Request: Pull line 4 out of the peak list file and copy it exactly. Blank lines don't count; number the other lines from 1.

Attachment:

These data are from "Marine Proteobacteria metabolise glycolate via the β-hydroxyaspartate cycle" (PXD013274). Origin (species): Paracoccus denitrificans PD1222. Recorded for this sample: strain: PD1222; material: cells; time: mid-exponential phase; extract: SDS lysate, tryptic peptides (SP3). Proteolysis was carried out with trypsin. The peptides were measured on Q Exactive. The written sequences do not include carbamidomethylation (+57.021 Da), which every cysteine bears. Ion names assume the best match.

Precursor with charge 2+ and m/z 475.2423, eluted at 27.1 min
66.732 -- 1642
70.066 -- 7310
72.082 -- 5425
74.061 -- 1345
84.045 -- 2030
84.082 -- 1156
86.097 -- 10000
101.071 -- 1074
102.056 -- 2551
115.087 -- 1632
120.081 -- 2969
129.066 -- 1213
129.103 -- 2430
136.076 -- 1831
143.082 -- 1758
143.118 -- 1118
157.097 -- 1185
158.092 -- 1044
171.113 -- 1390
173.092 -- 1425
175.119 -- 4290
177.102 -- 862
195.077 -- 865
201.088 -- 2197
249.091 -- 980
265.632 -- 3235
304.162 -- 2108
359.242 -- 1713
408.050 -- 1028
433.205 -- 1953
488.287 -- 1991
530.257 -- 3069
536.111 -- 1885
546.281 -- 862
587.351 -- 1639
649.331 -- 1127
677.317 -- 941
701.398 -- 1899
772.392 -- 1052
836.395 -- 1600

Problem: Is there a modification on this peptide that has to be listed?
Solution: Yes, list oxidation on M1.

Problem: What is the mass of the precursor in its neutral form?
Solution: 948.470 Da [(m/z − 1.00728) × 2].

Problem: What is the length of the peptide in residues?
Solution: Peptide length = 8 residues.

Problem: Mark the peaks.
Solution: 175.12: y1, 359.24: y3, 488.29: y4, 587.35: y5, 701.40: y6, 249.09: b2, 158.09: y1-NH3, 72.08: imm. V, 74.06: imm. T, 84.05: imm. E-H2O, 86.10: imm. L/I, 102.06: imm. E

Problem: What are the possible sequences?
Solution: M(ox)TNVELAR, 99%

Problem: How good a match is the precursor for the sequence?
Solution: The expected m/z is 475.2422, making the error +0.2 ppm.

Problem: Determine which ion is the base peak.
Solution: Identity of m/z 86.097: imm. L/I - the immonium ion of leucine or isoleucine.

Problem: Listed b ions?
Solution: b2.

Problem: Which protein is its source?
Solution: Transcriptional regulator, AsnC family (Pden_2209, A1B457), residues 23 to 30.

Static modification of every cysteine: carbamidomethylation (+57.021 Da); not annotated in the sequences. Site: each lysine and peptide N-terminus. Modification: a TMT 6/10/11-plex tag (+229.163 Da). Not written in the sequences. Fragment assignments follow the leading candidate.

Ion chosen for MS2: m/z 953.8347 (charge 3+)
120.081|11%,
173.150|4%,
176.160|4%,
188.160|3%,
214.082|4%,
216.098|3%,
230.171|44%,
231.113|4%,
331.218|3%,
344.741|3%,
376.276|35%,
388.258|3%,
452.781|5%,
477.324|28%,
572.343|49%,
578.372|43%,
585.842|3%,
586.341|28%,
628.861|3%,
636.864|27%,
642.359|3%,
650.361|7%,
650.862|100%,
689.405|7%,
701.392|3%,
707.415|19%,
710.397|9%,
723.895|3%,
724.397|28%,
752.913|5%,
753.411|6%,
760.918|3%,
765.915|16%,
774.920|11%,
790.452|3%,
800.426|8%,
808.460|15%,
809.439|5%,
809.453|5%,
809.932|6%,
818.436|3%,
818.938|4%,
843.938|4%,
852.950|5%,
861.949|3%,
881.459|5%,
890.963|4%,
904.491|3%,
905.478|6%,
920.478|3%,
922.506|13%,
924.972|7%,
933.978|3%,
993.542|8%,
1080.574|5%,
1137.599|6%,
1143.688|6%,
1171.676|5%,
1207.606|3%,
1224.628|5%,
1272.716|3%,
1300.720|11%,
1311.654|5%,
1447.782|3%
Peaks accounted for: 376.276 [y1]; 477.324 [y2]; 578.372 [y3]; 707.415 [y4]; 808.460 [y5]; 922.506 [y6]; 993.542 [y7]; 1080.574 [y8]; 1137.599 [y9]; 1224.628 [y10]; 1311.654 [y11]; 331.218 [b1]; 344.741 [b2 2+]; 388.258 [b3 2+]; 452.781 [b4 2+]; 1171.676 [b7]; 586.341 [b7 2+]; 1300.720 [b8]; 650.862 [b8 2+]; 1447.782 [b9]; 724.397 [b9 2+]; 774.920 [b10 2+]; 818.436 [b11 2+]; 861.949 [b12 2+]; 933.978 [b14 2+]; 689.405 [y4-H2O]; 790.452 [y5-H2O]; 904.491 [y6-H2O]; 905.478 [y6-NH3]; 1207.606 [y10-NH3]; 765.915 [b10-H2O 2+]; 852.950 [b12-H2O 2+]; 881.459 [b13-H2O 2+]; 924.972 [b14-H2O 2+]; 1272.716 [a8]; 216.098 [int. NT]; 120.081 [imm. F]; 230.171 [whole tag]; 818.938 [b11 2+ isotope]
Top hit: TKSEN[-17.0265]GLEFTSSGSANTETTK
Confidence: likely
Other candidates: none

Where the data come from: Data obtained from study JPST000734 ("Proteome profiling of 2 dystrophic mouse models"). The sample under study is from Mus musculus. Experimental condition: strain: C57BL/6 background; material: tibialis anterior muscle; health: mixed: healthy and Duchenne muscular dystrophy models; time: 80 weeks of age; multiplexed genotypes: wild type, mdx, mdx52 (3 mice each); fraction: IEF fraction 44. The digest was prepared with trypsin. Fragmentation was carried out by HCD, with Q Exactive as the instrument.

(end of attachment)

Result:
70.066 -- 7310